How Vitamin D Influences the Body’s Immune System
A lot of interesting research points to an important role for vitamin D (more specifically, calcitriol) in the body’s immune system. Most of this research has been done in cultured cells (cells isolated from the body and grown in special solutions of nutrients) and in animals with either severe vitamin D deficiency or whose genes have been altered to “knock out” proteins that control vitamin D metabolism or active vitamin D action.
These types of studies are essential proof of principle that vitamin D is important for the immune system. On top of this, there are a lot of studies that draw associations between either estimated UV light exposure (for example, season or latitude) or serum 25-hydroxyitamin D and certain types of infections or conditions.
Because of these studies, scientists are pretty sure that vitamin D (calcitriol) is important for strengthening the immune system. What isn’t known yet is how much vitamin D you need so there is enough calcitriol to maximize the way your immune system works. Research is ongoing.
Certain B cells and T cells have vitamin D receptors and can respond to calcitriol whereas some phagocytes can convert 25-hydroxyvitamin D into calcitriol. This suggests that phagocytes may communicate with T and B cells through calcitriol.
Research studies on the cells of the immune system show that when calcitriol is present, it blocks the features of the adaptive immune system that would lead to autoimmunity. Animal studies show that when calcitriol is absent, the cells of the immune system are more likely to attack the healthy cells of the body (autoimmunity).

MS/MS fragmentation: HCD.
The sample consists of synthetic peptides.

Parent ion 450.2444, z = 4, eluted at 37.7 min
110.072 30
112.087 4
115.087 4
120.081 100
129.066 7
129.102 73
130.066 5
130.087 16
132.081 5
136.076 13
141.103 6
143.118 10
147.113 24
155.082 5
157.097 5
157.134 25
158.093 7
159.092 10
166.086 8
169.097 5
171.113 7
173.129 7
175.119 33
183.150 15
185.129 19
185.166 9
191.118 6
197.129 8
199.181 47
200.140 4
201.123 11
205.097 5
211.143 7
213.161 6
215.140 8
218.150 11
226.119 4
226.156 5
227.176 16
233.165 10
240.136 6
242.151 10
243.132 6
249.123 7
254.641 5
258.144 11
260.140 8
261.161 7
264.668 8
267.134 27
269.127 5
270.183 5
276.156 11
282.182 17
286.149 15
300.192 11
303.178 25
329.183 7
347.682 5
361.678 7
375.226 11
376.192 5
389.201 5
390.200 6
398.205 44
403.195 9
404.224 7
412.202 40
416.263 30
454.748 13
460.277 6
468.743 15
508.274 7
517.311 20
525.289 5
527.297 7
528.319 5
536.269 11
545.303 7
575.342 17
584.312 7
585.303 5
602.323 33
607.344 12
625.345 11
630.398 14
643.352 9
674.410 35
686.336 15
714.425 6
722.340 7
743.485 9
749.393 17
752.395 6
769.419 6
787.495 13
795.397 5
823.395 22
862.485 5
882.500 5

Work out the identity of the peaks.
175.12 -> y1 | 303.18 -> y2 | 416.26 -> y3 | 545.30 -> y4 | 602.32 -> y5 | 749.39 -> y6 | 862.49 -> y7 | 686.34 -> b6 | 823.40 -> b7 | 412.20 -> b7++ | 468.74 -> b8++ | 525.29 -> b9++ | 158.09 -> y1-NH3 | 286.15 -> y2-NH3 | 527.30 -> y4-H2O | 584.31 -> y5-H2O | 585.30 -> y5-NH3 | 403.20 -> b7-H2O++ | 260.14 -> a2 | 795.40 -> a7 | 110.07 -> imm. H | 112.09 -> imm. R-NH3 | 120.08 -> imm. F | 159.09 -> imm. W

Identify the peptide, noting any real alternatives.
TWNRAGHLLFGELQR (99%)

Vitamin D deficiency isn’t the only or even the primary cause for autoimmunity — it’s just not good for the immune system when vitamin D is low. Unfortunately, it’s not clear yet how much vitamin D you need in your body to lessen the impact of autoimmunity on health.
Vitamin D, as calcitriol, influences the immune system in two ways:
Calcitriol avoids triggering and arming the T cells during autoimmunity. T cells play a major role in autoimmunity. Calcitriol helps diminish that role and blocks the increased production of the specific helper T cells needed for autoimmunity.
Blocking the production of those cells decreases the ability of T cells to recognize the native protein as foreign, so fewer killer T cells are produced. In other words, the presence of adequate levels of vitamin D and calcitriol keeps the T cells from attacking the body’s own tissues.
Calcitriol blocks chemicals that kill native tissue. As it decreases the number of T cells, calcitriol also diminishes the role of B cells in producing chemicals to destroy native tissue. The antibody response to the body’s own tissue is decreased and the reaction is blocked. For example, diminished destruction of the beta cells of the pancreas, the cause of type 1 diabetes, are proposed to result when adequate levels of vitamin D and calcitriol are present.